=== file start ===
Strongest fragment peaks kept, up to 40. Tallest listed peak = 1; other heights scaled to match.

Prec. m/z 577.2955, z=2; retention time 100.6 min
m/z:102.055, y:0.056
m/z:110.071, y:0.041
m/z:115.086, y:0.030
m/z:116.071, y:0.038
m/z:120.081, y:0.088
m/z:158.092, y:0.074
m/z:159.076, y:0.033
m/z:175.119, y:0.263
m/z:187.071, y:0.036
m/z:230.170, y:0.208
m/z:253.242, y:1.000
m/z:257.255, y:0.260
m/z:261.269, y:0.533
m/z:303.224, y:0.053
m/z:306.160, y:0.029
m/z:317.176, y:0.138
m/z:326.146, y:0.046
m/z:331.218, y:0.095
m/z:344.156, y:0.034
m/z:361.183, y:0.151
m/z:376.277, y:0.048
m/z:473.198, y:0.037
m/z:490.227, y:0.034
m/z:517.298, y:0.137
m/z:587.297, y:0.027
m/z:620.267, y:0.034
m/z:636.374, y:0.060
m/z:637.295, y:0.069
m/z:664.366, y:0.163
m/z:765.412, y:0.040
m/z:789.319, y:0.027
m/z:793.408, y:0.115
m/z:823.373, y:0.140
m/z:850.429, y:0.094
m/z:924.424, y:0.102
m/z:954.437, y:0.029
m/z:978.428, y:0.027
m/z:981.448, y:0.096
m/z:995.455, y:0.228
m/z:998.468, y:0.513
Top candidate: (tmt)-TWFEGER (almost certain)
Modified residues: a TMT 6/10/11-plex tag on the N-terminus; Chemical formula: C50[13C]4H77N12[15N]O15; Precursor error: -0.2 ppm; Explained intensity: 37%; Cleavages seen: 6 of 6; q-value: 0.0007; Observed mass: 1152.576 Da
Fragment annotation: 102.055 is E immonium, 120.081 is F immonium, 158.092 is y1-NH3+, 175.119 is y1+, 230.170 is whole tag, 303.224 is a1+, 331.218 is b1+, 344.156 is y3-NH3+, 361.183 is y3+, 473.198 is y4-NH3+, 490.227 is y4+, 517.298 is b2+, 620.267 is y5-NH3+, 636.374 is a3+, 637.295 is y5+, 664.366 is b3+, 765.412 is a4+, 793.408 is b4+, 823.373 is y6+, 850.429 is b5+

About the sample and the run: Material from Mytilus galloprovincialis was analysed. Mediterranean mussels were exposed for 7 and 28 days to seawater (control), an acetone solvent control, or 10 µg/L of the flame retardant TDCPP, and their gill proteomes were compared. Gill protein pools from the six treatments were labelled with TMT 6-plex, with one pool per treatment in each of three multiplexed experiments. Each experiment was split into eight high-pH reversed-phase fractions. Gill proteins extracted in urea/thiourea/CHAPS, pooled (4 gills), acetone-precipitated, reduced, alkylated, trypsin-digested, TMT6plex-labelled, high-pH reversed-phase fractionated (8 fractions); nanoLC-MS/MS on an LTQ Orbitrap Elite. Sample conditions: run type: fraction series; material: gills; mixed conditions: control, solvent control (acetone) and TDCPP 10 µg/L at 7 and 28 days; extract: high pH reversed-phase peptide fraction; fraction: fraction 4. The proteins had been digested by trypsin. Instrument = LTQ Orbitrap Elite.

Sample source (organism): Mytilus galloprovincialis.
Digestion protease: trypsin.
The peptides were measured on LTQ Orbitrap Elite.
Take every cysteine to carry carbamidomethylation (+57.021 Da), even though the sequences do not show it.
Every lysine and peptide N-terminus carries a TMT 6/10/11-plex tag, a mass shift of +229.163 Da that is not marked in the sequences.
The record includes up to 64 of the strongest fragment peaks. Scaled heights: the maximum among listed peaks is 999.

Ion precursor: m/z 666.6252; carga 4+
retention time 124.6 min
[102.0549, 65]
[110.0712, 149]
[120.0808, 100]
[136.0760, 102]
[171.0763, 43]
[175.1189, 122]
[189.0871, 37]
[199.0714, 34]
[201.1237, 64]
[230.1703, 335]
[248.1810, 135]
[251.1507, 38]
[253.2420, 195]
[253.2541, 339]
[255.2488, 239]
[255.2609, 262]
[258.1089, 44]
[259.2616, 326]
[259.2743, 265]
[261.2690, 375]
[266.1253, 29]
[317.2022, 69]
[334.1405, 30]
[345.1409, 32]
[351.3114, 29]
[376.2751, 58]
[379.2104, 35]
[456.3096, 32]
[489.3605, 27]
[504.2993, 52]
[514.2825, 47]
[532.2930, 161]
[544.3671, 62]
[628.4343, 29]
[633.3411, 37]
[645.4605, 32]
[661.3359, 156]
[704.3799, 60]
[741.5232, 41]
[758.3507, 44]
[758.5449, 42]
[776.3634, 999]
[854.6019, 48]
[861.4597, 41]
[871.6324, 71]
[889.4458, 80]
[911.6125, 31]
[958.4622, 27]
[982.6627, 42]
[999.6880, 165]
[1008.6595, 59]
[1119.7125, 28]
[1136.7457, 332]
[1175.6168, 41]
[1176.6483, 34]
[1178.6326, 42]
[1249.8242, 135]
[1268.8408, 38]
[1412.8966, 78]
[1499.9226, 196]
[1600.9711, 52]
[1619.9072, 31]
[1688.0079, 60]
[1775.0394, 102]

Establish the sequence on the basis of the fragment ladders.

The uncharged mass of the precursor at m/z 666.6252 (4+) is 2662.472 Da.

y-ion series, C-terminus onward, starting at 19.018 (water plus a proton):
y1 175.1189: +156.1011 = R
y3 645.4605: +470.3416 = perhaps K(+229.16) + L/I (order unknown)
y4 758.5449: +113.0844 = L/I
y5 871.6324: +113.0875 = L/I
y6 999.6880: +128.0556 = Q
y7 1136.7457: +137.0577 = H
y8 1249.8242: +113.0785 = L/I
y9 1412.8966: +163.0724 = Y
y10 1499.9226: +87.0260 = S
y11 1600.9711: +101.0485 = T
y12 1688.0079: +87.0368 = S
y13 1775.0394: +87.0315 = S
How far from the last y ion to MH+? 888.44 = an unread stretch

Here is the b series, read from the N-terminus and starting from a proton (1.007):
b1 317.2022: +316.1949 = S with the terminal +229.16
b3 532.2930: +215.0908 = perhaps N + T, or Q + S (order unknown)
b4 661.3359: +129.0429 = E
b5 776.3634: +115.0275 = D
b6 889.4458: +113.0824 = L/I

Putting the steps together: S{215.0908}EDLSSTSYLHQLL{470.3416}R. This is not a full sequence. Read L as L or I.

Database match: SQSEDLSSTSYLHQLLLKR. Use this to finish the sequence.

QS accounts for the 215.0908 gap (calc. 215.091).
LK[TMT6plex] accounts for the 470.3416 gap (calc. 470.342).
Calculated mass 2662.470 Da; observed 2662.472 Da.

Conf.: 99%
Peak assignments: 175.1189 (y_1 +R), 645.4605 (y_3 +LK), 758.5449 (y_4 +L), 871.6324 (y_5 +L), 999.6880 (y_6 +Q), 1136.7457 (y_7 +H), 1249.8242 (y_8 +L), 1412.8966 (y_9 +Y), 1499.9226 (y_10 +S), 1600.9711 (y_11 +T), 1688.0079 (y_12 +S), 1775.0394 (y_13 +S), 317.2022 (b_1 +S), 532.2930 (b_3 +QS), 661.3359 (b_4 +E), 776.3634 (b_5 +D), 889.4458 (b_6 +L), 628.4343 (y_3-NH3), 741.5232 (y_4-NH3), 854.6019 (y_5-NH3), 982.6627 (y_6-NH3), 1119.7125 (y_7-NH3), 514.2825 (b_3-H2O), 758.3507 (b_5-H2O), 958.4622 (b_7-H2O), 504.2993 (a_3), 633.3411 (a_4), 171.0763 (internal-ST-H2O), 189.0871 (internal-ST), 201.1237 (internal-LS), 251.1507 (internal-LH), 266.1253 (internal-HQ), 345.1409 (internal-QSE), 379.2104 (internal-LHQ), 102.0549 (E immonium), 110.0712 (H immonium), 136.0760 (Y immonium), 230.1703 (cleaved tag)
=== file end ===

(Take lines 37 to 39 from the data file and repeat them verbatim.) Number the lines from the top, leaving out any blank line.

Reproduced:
m/z:924.424, y:0.102
m/z:954.437, y:0.029
m/z:978.428, y:0.027